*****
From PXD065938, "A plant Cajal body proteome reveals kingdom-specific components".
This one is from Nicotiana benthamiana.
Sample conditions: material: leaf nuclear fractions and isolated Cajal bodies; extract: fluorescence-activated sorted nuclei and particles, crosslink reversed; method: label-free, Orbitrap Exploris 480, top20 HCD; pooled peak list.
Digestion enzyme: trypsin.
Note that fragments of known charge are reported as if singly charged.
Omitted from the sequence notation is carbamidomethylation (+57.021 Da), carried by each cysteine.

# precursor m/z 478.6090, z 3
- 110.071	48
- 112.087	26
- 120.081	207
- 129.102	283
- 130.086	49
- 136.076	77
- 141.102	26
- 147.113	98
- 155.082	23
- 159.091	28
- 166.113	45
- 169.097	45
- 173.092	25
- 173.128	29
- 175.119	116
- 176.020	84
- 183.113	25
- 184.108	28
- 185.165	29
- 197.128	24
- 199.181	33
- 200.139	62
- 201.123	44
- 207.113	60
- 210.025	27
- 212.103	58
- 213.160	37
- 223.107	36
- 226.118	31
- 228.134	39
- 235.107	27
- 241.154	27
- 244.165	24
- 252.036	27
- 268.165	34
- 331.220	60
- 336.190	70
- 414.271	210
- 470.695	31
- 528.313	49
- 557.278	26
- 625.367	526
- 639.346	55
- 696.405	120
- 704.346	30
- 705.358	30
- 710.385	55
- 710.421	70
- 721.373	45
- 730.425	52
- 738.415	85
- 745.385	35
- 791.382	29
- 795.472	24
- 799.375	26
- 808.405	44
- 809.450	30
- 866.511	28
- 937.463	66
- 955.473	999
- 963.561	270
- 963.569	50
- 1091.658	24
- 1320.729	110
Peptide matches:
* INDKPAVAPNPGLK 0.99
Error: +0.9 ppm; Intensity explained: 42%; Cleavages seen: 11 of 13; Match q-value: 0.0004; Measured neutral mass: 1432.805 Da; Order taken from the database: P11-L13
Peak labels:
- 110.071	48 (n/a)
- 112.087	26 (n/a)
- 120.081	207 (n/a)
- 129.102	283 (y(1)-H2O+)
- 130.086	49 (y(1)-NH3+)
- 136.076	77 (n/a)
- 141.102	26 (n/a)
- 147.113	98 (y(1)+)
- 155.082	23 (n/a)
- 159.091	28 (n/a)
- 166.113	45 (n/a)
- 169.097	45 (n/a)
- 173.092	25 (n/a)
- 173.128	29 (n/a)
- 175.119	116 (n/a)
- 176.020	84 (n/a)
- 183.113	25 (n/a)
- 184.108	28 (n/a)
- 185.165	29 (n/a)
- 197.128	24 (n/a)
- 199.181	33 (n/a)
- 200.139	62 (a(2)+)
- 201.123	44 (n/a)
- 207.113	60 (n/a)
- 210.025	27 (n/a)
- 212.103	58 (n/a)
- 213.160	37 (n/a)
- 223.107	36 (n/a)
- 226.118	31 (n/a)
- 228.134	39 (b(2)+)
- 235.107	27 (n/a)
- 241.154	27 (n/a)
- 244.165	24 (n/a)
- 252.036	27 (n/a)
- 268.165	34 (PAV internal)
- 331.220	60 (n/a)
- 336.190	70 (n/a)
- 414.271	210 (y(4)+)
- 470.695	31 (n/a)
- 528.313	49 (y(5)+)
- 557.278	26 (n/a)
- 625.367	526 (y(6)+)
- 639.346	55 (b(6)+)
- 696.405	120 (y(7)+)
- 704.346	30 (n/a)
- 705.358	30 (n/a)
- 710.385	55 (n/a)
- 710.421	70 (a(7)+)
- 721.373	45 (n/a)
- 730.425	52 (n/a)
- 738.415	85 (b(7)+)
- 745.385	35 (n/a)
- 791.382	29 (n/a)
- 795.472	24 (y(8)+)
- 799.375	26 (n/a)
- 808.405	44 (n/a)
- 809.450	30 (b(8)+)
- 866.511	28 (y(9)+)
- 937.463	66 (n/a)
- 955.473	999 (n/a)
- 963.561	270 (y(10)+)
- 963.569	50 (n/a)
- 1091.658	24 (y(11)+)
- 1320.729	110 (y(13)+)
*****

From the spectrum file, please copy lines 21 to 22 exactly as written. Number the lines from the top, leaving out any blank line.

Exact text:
- 173.128	29
- 175.119	116